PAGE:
Cognitive load theory: when is it useful?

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I have been reading Cognitive Architecture and Instructional Design: 20 Years Later, by Sweller, van Merrienboer and Pass, 2019. The article explains how Cognitive Load Theory (CLT) has generated a wealth of experiments, designed to improve instruction by testing in practice the effects that the theory predicts will occur. These are summarised by Stephen Tierney with elegant illustrations by Oliver Cavigliolihere.

One of the claims made about CLT is that it is the theory that new teachers most need to know about, and many expert teachers who can demonstrate its usefulness, such as Kate Jones, @87History have asked why it seemed to be missing in their teacher training.  This is a very good question. The new ITT core framework, and Early Career Framework, reference CLT extensively. So is CLT useful for new teachers?

One of the key ideas  in CLT is that we need knowledge with which to think, and to solve problems. This applies to teachers of course. One of the challenges for new teachers is that they have to acquire all kinds of knowledge very quickly, including pedagogical content knowledge, knowledge of schools systems, knowledge of children. But whilst acquiring these kinds of knowledge, they may not yet know what they need to know to make intelligent use of CLT.

I think that to make good use of CLT as a new teacher, you will need access to articles that illustrate the power of the theory in practice. From what I have read so far, these articles exist if you are learning to teach Mathematics or one of the sciences. I haven’t yet come across much for History, for example. This creates a yawning gap between theory and practice that (again as predicted by CLT), novices might struggle to cross.

Even if there are illustrations of the power of CLT  in your subject or phase, as a new teacher it is often tempting to turn strategies into ‘activities’. We should not mock new teachers for this, but we should be sympathetic to the complexity of the professional work they are undertaking as a new teacher. Sometimes these activities then lack meaning and purpose, and this is not good for the children they teach.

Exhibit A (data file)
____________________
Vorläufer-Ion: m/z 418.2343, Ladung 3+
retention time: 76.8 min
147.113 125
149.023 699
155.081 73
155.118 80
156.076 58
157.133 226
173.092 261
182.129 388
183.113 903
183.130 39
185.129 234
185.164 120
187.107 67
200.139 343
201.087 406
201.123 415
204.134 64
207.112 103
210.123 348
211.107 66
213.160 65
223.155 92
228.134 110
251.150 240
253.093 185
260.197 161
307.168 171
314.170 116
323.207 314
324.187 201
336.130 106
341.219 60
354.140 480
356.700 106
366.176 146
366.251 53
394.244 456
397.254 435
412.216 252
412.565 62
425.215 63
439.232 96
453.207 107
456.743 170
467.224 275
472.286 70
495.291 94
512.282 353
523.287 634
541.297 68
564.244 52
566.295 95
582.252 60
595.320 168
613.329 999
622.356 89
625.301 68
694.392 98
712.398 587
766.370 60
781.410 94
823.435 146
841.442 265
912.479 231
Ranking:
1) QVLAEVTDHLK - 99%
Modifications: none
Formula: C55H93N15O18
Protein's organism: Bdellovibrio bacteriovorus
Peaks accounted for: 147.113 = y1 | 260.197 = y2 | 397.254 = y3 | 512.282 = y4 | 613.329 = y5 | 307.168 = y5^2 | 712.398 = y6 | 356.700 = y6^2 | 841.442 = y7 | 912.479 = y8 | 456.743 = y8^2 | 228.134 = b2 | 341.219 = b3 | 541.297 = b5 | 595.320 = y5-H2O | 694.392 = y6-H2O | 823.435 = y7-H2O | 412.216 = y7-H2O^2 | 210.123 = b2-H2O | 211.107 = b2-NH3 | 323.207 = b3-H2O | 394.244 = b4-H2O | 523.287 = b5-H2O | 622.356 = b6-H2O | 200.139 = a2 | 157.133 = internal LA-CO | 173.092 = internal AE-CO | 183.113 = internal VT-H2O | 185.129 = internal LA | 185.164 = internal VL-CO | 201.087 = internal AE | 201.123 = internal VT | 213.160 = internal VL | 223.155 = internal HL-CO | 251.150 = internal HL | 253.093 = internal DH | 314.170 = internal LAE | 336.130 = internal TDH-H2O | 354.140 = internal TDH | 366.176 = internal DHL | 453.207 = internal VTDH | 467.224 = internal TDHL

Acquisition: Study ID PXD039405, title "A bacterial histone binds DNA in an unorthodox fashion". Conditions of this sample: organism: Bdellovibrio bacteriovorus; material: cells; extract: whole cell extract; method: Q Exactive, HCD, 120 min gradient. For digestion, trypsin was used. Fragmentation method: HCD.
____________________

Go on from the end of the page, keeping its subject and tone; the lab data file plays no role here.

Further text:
Finally, there is opportunity cost. In the History teacher community, there is both a strong tradition of professional theorising developed over decades by the History Association, and schools of research into learning in History all over the world, that I think are accessible to new teachers. Some people, such as Arthur Chapman, connect these two sources of professional wisdom very powerfully. Alphonse the Camel anyone?

This means that if  (if?!) new teachers struggle to find time to read, or make sense of what they read, I want them to start with Debates in History Teaching and Teaching History. 

I have made it my mission to try to remember what it is like to start teaching. Every year, as I get to know a new History PGCE group, they enable me to retrieve some of the fear, joy, and confusion of my first few years in teaching. So whilst I salute the expert teachers on Twitter making good use of CLT, I am very sceptical about its value with new teachers.

 

 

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One Comment

  1. I think this is a really interesting discussion for a number of reasons and the notion that CLT is the *one* thing teachers need to know is interesting. What about theories or how to read research papers? What about the philosophy of science? It really does seem that we are now in the same space the humanities were with the post-modern challenge in the late 80s and early 1990s. Are we that far behind? If so, there will be a lot of gnashing of teeth before we get to a sensible place.

    You are absolutely right about linking the studies so far with history teaching. Maybe more research rather than anecdote would help.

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